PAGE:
Last week Butler County Judge Charles Pater said the Middletown-area school district’s policy is sufficient, requiring staffers to have 27 hours of training, rather than the 700-plus hours required of peace officers, in order to carry concealed weapons in school.
Irvine said districts shouldn’t force staff to carry weapons. “This is a huge ask for somebody to do. They didn’t sign up for this when they became teachers….it’s not for everybody.”
Irvine said he believes districts should employ multiple security measures such as training and arming staff, hiring officers, fortifying buildings and more. “Many or most of the above. They’re all important. There is no one thing that makes us safe. Redundant and overlapping layers is what makes us safe.”
When asked whether arming teachers is a good or bad idea, Butler County Sheriff’s Deputy Doug Hale, who has spent 24 years of his career as a school resource officer, replied: “My boss is in favor of that. I do not have a personal opinion when I’m in my uniform.”
Hale, a member of the Ohio School Resource Officers Association, said when he started working in Lakota Schools in 1995, there were two officers; now there are 18. Across Ohio, 65 percent of districts have SROs in school buildings and the association now has just less than 900 members, he said.
Police officers in the school hallways can quickly respond to threats and emergencies, get to know the students and educate kids on other issues, such as what do to do when pulled over by police, Hale said.
In the recent survey of more than 3,700 school buildings, more than 50 percent reported they had a school resource officer on campus at least part of the day.
Others oppose adding armed police to schools, saying it can lead to more student arrests and put them into the criminal justice system.
Some school officials say safety efforts hinge more on the personal connections adults have with the children in their care.
“The No. 1 thing you can have going for you as a school district is having people who are in tune with students and students feel comfortable talking to you and you can head things off at the pass,” Urbana Superintendent Charles Thiel said.
Lehner, who has focused on education policy for several years, said her preference is to hire more mental health counselors who are equipped to deal with multiple problems. “In general, a mental health worker adds far more value to that school than an SRO,” she said.
According to data from the Ohio Department of Education, there are 4,122 “full-time equivalent” employees working as school counselors across the state. While the big districts tend to have the most, some 440 districts employ four or fewer FTE counselors. Dayton City Schools reported to ODE that it has 12 full-time equivalent counselors districtwide.
In many districts, schools contract with outside agencies such as South Community or Samaritan Behavioral Health for additional counseling and mental health therapy resources beyond their internal employees. Dayton Superintendent Elizabeth Lolli said last week that if DPS had extra money to spend, her first goal would be to hire behavioral and mental health specialists for every school.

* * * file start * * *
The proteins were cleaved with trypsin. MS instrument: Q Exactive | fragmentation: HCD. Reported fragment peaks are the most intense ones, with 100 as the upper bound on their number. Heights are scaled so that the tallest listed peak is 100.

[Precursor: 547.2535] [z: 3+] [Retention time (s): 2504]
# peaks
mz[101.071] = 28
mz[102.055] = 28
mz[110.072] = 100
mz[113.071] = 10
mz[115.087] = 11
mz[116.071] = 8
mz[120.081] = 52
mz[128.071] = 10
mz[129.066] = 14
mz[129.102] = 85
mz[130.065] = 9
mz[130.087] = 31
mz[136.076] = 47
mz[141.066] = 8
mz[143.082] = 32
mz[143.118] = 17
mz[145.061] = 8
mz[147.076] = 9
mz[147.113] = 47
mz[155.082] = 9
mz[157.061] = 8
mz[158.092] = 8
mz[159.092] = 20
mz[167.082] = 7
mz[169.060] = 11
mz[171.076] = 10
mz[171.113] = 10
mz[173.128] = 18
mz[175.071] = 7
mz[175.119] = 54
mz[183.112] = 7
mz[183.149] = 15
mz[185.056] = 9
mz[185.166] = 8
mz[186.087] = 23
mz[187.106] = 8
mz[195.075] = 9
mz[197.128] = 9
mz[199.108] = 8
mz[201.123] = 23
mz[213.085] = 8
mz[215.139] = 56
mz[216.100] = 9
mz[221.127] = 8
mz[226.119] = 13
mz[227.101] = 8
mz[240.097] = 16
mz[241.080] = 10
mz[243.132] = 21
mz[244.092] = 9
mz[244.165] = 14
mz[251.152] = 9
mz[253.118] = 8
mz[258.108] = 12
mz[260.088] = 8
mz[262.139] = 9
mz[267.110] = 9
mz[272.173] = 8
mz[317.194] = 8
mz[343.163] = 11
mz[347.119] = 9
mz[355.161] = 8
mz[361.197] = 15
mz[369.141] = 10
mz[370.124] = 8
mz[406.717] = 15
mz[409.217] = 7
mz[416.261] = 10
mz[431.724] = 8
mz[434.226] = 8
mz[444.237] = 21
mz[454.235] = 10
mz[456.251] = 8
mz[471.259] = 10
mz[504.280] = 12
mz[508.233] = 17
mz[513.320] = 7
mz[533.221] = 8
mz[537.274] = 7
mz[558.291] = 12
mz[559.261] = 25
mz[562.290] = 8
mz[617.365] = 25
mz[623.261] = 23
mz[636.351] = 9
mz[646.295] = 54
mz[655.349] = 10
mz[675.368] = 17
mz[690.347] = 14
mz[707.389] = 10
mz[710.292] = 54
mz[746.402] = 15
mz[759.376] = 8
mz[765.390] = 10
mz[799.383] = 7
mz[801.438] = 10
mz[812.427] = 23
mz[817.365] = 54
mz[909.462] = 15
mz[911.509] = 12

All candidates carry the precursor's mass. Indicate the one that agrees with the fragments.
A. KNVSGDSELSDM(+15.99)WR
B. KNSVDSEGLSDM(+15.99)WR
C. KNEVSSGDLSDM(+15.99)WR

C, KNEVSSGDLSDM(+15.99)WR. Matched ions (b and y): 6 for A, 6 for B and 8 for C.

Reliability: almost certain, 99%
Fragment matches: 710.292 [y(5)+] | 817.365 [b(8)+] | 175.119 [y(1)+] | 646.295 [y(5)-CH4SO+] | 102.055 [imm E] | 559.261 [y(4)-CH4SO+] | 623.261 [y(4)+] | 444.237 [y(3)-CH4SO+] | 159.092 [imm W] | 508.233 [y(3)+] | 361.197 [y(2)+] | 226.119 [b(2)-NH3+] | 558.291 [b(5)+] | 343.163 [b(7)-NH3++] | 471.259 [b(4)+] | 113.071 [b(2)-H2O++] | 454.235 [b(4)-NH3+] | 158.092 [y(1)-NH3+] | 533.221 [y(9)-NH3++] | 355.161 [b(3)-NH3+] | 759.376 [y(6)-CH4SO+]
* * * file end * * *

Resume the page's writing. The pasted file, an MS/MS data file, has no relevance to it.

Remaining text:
The Ohio education and public safety departments keep track of emergency response plans filed by each district. Districts must detail plans for lockdowns, evacuations, family reunification, bomb threats, bullying, storms, floods, gas leaks, medical pandemics and more. The plans are not subject to public disclosure under Ohio’s open records laws.
An Ohio Department of Education spokesman declined to disclose how many districts have current plans on file nor how many have been deemed insufficient.
The Ohio Attorney General’s police officer training academy has put 14,824 educators through active shooter training since 2012. In 2018 the office developed a 35-page manual titled “Active Shooter Response: An Educator’s Guide” that goes along with a series of 25 online training videos covering topics such as lockdowns, barricade locks, moving the injured and what to expect when police arrive.
There is no consensus on the best way to protect school children.
A year ago, more than 1-million people took to the streets in Washington, D.C., Dayton and other communities to protest gun violence in the wake of the 17 deaths at Stoneman Douglas High School in Parkland, Florida.
Republican John Kasich, who signed numerous gun rights bills into law as governor, changed course and began advocating for gun control measures — none of which gained approval by the Ohio General Assembly.
In December, the Federal Commission on School Safety, created after the Parkland shooting, released its final report with 93 best practices and policy recommendations to prevent, mitigate and recover from violent acts.
Recommendations call for addressing bullying problems and mental health needs; training staff on school safety; encouraging students to speak up about suspicious behavior; curbing youth access to violent media content; promoting safe storage of firearms instead of restricting purchase ages; and encouraging states to adopt red flag laws that allow temporary confiscation of weapons through a court order from people who seem to be a danger to themselves or others.
Last year, then-governor John Kasich unsuccessfully pushed legislators to pass a red flag law.